Even though the state continued issuing delays, I doggedly continued fighting, despite the pain it was causing both families. I just knew that coming through would make a difference to all involved. It took forever to push to finally be in front of a jury.
Through all this time, I noticed how in some strange way, this horrible situation was producing positive steps for the future of our family.
During this time, my mom had stayed with me helping me with the boys. The whole ordeal brought us very close together– I had been awarded custody and had recently quit my baseball career to be a full-time dad. My 12-yearold held me for three nights in the beginning–“Daddy, you’re ok … you’re here … you’re alive … did you have your seatbelt on?” And through the pain of possibly losing their dad for fifteen years, the boys started attending church regularly. My mom through watching me go through all of this had brought God back into her life and had been saved again.
As you can imagine, money was an issue. Despite having made 10 million dollars over eleven years, I had spent all of my earnings on getting custody of my children. A Major League Baseball group called BAT (Baseball Assistance Team) sent a representative to look at the details of my case to see if they could help the boys and me out financially. I’d been using all of my own money to hire an attorney to defend me. After looking at all the evidence and depositions, he saw that I was being wrongly accused and gave the board permission to grant me whatever money the boys and I needed, as long as it wasn’t used for the case. Another prayer had been answered.
I had heard that the State attorney had taken the case because they wanted the publicity for their campaign to become a Judge. I guess there’s nothing better than taking down an infamous N.Y. Yankee legend to boost one’s career. I Thank God I had the faith to not give in and to believe that, as the Scripture says,“The truth will set you free.”
Now finally, it was Friday, November 20, 2010, and the trial was nearly over.
The jury had left the courtroom. We waited and waited. My whole life hung, suspended in that wait. Then the judge called them back in. At last I would know.
“Have you reached a decision?” the judge asked.
The jury foreman said: “No, your honor, we have one
person who is undecided.”
They were instructed to go home and sleep on it and deliver their verdict the next morning.
This was beyond painful. We didn’t know what the juror was unsure of. Was it the manslaughter or was it the simple DUI? As you can imagine, my family couldn’t sleep worrying what their undecidedness could be. This guided Michelle (my fiancé), mom and my kids to pray that night—not to be free or anything direct–just to affirm that God would lead the jury to come to a fair and just decision.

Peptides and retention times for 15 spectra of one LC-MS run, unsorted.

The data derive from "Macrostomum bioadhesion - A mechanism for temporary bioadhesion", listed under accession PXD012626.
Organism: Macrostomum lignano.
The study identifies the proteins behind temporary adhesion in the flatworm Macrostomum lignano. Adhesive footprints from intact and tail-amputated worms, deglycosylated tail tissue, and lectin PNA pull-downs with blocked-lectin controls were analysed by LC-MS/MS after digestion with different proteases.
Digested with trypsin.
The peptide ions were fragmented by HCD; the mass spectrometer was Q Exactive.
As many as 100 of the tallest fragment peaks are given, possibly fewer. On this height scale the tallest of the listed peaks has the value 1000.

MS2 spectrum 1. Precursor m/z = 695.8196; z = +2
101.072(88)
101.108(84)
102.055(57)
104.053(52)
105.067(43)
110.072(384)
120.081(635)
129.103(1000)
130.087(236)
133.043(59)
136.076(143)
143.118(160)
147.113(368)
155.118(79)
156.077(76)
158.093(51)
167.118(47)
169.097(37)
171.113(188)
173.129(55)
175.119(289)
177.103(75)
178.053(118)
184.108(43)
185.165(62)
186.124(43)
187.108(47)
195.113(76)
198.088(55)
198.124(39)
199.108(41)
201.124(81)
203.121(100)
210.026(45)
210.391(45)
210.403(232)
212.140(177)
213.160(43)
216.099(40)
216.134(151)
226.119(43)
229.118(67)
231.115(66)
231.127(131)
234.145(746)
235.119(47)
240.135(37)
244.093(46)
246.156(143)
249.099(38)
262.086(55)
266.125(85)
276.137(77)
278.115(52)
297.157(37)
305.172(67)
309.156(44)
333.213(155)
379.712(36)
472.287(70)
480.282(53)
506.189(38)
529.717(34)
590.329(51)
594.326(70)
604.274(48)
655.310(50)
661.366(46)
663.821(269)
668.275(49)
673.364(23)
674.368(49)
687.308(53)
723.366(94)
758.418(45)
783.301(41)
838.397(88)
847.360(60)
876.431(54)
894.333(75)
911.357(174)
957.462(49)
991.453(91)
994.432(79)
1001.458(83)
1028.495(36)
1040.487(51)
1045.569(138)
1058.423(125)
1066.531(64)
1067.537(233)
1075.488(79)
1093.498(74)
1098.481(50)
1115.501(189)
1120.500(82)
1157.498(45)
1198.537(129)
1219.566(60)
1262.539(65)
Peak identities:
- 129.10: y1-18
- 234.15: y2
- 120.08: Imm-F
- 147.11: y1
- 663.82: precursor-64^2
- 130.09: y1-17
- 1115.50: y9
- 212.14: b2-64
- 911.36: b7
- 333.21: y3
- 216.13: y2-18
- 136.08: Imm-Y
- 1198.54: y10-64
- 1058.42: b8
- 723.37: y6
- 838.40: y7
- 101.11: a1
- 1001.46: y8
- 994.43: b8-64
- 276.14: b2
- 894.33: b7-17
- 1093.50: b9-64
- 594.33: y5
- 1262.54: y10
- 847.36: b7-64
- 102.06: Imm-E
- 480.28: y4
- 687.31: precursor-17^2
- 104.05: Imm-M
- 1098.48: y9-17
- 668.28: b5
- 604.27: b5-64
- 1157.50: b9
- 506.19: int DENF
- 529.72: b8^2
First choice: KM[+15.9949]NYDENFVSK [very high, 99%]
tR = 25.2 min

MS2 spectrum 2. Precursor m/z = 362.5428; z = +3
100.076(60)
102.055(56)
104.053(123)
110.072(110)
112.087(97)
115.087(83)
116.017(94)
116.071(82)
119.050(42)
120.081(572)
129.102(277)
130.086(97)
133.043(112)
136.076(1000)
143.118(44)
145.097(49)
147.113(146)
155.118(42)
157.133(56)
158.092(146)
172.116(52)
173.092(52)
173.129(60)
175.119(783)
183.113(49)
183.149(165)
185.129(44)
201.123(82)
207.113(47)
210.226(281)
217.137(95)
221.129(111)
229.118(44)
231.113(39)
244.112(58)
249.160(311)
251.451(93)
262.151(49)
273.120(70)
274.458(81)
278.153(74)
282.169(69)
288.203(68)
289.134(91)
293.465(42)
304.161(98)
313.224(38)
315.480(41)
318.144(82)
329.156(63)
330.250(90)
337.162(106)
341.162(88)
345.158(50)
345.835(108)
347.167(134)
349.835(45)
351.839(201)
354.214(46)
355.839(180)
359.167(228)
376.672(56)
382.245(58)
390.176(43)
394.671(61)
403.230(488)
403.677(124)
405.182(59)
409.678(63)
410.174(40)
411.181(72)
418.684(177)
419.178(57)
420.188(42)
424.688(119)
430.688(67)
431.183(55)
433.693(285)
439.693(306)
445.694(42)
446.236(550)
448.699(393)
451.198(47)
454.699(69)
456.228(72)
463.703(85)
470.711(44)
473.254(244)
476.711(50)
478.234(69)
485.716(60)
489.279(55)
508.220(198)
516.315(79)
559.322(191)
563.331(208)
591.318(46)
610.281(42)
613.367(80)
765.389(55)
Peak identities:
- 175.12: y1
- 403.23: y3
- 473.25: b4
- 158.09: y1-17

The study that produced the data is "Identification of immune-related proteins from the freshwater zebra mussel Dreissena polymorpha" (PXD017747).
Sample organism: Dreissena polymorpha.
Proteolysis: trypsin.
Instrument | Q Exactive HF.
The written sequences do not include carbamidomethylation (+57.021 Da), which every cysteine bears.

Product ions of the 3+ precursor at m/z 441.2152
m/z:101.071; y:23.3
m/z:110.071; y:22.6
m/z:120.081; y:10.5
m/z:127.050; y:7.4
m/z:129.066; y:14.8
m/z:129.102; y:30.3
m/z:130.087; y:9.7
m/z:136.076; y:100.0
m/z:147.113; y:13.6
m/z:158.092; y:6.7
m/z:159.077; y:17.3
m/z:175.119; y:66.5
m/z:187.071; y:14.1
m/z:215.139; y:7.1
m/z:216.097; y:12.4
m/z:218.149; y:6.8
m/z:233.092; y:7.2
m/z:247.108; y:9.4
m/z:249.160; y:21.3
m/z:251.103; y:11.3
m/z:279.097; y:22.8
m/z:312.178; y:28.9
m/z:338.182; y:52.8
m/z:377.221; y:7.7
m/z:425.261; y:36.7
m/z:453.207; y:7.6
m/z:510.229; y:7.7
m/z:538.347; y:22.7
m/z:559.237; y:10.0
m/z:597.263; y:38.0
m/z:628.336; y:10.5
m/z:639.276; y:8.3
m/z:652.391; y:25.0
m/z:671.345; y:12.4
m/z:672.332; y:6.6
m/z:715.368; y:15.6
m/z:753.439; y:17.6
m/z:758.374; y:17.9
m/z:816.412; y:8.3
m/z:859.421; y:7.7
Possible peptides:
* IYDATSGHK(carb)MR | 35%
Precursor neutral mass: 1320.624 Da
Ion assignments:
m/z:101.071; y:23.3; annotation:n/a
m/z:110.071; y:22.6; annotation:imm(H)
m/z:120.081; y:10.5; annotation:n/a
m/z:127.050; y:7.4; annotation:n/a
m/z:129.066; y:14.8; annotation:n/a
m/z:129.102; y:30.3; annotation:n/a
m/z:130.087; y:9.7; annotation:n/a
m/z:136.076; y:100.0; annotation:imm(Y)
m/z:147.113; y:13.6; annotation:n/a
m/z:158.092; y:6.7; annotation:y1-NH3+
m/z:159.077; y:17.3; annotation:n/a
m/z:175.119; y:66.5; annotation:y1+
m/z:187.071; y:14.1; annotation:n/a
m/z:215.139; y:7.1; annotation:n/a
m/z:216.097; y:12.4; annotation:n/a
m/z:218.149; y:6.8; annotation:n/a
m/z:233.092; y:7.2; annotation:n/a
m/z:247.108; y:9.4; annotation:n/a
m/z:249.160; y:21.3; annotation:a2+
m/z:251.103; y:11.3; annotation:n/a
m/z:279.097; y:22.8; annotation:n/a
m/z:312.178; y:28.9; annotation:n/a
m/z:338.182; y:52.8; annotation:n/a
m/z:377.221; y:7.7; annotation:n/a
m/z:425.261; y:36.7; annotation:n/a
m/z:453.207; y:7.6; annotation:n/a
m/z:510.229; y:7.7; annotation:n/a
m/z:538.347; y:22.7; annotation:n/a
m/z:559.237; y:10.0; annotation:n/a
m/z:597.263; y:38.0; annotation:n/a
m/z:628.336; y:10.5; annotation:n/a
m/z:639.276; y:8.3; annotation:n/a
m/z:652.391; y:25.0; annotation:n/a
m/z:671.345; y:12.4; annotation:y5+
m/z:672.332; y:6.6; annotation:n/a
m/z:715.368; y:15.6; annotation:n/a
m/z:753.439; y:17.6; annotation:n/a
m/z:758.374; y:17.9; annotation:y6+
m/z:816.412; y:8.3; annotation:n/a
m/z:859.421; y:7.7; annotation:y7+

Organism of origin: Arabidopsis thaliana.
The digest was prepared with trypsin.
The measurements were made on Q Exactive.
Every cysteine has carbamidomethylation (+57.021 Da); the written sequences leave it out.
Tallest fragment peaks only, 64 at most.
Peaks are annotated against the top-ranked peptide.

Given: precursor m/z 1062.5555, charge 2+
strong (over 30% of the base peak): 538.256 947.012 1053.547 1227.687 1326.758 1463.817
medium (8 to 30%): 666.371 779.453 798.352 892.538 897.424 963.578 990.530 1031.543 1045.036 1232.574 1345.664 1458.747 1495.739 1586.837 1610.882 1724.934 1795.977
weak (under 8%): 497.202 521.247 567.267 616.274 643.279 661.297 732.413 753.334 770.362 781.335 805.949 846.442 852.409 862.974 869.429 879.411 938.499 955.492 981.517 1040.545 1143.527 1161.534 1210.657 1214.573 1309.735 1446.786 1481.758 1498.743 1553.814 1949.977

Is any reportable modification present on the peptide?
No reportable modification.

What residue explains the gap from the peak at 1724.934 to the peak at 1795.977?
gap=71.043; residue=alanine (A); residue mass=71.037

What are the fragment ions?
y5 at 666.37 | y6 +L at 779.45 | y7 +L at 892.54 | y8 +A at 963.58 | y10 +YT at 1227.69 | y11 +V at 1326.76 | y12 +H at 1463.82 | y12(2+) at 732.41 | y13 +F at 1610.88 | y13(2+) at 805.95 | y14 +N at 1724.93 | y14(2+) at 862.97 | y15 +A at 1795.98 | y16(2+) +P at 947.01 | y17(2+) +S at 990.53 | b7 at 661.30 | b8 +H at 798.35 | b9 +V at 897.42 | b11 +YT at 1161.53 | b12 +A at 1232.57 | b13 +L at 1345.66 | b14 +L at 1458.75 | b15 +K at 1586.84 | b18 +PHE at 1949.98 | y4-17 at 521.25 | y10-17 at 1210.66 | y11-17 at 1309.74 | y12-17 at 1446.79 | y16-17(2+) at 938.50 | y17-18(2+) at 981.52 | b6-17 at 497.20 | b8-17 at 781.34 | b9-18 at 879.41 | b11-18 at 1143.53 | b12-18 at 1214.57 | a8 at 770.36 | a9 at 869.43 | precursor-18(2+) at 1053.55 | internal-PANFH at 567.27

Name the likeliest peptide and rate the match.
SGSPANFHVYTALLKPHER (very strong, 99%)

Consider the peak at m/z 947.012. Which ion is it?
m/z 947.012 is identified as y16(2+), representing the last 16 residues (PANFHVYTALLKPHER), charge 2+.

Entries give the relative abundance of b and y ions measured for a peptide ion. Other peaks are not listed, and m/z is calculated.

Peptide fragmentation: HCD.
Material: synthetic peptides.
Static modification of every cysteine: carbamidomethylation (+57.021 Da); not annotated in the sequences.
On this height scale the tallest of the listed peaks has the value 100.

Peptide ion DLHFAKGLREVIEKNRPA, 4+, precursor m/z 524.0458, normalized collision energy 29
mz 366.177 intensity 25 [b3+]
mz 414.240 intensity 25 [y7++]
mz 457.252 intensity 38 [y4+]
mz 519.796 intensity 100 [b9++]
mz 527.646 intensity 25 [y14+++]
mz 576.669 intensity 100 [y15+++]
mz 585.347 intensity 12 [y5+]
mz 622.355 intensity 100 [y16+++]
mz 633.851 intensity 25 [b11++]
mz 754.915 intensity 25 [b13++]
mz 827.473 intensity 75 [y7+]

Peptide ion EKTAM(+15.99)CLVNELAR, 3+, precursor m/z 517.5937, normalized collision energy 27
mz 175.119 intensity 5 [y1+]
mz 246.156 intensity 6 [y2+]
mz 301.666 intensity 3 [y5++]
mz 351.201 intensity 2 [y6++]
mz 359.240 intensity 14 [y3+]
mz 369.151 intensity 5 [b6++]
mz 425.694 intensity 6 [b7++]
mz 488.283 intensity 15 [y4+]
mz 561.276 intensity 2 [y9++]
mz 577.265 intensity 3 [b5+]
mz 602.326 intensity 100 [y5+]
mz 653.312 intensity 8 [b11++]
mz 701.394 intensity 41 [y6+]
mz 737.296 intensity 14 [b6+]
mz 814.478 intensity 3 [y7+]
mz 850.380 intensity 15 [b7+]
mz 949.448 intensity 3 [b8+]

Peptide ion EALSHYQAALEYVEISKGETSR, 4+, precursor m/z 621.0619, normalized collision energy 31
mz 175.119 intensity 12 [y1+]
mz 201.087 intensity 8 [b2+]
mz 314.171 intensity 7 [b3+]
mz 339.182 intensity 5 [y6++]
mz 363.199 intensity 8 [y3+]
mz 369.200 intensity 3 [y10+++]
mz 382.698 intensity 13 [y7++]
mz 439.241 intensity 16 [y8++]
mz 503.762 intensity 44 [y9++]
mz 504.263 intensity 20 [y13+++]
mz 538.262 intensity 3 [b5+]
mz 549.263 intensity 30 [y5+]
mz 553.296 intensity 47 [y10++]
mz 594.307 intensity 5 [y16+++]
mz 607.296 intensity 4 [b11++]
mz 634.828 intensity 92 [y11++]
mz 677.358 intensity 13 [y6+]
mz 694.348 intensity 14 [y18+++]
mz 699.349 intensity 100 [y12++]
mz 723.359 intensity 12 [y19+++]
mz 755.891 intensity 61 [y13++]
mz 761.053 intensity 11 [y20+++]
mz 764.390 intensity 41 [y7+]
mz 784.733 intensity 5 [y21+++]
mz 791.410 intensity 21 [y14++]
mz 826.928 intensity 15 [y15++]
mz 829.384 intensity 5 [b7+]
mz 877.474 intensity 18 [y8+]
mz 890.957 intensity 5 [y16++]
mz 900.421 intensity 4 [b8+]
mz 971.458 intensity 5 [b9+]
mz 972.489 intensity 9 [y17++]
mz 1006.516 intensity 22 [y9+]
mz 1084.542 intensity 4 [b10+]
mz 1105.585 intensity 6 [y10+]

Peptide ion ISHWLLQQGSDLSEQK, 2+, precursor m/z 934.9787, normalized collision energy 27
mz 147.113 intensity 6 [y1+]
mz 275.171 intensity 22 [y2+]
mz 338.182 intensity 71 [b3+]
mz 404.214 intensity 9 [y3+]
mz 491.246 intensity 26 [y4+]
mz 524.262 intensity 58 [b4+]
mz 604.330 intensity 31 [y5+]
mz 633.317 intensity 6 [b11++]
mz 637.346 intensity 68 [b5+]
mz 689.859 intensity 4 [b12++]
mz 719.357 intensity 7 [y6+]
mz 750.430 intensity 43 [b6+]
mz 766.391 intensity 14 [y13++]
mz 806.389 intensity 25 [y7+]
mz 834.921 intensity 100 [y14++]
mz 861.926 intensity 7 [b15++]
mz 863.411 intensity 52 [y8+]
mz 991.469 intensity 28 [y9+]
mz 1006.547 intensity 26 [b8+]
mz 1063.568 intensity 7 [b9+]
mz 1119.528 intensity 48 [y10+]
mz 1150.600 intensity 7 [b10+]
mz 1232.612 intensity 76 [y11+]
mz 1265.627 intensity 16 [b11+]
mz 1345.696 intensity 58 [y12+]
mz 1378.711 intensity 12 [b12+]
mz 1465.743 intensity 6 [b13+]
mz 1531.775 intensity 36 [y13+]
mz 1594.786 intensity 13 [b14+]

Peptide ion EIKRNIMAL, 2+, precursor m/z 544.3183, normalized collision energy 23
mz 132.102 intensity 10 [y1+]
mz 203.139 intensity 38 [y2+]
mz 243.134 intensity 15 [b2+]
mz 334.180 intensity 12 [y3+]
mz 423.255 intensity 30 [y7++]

On talking it through, we felt that enough evidence had been given to clear me of the Manslaughter charges.
That bonding with my family that night is something I would never want to change. Without this adversity, we would never have experienced that precious gift of bonding and love in that deeply meaningful and unique way.
Returning for the verdict the following day tested us even further in practicing patience in faith. The jury was still at a stalemate and they were instructed to remain together until a decision was reached.
We left to go next door and have a coffee. Finally, while talking to my pastor for reassurance on the phone, they called us back in—the jury had reached a decision.
As we walked back, my nerves really started to take over with so many thoughts going through my mind. Then I remembered what Pastor Troy had said: “No matter what,
God is a fair and just God. You must have faith in that.”
I walked back to the chair I had been sitting in for twentyone days.
Brian, the court foreman, stood up to read the verdict. I reached into my bag and held my Bible in one hand and a picture of my children in the other.
My heart was racing almost as much as my mind. As he began speaking, the officer standing next to me put handcuffs on my one arm. My heart sunk as this seemed to indicate I was in trouble, but as she put them on, she reassuringly said, “It’s ok, they’ll be off in a minute.”
I wondered what she knew.
–And then I heard the words: “Guilty on the lesser charge of DUI first time offense.” I didn’t know what that meant. I looked at my attorney and he assured me that this was good. A slight “yes” erupted from my side of the courtroom.
Those few seconds seemed like a lifetime.
The stress and the pain all of these families had been through was finally over. I was later sentenced to one year probation and a $500 fine.
The lessons I learned through all this have changed my life and made me a better man than I ever could imagine.
Like a boy with a new toy, the allure of fame had me feel, at times, foolishly invincible. It was my fame that had put me through hell. At the same time, in going through hell, I discovered heaven in my faith.
I pray every day for the girl who passed away and her family. I also pray that as my trial and struggles were so public, that other people learn from my experience. I live now in California with my three sons who are with me full time. I have a beautiful new wife. She has two little girls. I am working for the L.A. Angels Radio Station, and my broadcasting career is finally moving forward again.
Had I not been part of that tragic night, I might still take my fame and the responsibilities that come along with it for granted. Now I take nothing for granted. I appreciate and am filled with gratitude for all that comes my way, the challenges included.
I learned that there is a fine balance in life, where challenges and achievements are important co-ingredients in the subtle mix to becoming and being successful.
My accident on December 28, 2007, has, without a doubt, turned my life around for the better.